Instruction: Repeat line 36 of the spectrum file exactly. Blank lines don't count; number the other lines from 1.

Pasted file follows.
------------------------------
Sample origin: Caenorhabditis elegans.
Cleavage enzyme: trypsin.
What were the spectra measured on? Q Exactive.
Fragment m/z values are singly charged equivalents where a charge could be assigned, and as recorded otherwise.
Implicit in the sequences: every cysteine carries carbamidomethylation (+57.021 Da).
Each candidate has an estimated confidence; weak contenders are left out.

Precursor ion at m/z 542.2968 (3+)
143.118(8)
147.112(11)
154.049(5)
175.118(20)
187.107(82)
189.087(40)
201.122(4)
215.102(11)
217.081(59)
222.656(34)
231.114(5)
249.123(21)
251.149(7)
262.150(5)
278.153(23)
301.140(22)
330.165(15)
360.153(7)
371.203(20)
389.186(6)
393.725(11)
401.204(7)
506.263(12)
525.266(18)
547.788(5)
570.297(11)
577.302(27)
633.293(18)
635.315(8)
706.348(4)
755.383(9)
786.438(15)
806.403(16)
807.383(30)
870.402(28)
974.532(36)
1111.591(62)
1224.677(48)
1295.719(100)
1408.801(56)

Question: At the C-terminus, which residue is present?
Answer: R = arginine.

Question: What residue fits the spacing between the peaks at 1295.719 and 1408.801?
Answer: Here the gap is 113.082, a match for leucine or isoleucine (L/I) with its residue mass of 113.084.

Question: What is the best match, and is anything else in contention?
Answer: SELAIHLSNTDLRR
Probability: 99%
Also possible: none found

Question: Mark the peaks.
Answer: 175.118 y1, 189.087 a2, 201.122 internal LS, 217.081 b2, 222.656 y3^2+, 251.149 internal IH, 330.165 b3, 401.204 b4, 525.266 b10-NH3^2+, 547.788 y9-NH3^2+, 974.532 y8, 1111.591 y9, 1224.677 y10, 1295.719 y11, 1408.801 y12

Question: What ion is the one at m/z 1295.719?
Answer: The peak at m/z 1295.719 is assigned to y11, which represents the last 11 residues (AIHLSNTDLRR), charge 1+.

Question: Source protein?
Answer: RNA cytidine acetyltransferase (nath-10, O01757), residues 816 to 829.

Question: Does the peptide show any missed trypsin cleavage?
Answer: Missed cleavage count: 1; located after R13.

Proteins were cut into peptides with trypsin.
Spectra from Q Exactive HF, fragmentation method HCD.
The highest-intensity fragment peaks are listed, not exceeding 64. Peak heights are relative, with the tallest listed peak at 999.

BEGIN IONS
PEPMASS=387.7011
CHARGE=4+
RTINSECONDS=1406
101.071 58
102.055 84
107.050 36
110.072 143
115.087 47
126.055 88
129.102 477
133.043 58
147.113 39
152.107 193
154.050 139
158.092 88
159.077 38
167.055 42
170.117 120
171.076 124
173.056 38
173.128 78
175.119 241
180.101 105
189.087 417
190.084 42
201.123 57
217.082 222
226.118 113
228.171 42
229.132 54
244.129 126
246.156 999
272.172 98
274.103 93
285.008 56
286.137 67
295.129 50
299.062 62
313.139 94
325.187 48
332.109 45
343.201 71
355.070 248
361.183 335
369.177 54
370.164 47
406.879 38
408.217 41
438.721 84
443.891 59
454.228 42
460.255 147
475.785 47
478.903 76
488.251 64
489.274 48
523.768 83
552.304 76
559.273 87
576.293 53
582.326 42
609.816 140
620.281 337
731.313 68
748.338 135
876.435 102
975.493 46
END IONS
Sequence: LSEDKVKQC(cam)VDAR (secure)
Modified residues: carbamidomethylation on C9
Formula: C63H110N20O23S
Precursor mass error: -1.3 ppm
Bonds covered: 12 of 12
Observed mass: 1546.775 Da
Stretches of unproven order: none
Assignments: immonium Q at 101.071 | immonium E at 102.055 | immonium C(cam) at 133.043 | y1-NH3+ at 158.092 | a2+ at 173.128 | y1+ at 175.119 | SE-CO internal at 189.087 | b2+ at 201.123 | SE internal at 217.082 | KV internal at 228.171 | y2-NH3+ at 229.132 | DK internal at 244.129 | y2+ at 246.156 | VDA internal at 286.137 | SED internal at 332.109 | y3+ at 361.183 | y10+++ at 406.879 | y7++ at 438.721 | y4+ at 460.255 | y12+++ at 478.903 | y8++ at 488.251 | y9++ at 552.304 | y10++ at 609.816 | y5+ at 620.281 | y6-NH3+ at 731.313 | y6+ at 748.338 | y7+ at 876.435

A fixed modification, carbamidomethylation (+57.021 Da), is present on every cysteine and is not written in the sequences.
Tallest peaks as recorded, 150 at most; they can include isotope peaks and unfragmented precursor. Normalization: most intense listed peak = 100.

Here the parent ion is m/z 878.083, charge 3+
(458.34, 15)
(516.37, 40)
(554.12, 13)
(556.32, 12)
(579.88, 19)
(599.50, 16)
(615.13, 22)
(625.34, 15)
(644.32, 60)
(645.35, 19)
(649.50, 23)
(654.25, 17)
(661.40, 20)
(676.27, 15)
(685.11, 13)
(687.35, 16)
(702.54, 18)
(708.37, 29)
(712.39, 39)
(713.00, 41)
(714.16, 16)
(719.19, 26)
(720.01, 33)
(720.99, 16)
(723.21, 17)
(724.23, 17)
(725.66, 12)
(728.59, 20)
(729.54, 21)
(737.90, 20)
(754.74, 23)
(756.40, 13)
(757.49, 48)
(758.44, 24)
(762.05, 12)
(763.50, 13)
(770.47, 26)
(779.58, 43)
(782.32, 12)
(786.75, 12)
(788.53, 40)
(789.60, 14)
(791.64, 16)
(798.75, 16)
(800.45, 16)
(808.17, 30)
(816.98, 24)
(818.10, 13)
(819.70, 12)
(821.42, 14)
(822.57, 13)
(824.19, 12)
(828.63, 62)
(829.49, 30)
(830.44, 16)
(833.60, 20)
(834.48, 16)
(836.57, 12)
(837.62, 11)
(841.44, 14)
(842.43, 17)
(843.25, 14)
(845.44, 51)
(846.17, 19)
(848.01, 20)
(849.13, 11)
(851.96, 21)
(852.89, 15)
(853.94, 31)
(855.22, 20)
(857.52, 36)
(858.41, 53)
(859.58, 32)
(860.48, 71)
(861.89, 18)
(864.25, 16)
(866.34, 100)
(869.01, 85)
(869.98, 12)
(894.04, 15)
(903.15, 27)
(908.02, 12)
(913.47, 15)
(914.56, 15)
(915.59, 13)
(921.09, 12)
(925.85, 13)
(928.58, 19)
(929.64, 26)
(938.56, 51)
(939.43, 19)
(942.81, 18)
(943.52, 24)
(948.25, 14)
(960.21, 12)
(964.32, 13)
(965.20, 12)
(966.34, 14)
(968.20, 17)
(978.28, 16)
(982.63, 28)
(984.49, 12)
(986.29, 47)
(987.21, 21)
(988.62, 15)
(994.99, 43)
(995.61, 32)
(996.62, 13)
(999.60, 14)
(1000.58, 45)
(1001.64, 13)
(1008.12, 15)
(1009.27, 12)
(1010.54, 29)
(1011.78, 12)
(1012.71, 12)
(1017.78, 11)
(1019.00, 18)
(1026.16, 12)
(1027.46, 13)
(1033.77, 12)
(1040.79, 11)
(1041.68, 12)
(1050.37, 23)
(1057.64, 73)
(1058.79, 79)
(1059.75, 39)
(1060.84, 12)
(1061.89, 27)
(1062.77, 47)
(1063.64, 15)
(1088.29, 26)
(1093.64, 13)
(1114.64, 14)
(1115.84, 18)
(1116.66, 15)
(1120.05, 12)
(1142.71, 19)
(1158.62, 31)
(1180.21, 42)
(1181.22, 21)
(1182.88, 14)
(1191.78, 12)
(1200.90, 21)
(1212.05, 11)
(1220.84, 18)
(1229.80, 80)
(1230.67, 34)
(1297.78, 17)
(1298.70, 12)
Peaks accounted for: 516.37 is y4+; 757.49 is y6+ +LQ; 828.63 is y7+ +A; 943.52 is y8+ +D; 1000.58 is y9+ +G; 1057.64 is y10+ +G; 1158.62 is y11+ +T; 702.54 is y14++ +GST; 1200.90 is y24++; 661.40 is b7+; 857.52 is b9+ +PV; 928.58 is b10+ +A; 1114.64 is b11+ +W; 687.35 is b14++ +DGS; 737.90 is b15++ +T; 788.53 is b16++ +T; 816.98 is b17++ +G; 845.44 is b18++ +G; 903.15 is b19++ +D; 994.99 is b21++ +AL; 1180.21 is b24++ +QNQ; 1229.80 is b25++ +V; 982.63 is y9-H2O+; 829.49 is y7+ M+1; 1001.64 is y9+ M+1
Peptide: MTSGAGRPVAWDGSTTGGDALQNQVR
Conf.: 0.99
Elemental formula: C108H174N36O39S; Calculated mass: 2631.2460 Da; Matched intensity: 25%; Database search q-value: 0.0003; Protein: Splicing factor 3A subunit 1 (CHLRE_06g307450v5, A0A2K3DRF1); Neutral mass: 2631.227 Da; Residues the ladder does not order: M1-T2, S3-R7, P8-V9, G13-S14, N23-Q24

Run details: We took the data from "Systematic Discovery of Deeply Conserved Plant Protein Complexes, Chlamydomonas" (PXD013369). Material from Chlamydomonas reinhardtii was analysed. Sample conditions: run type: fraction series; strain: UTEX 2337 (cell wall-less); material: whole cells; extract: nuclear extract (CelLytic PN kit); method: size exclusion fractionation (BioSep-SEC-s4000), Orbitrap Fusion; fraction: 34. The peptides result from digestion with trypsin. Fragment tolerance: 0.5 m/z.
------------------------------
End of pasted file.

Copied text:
635.315(8)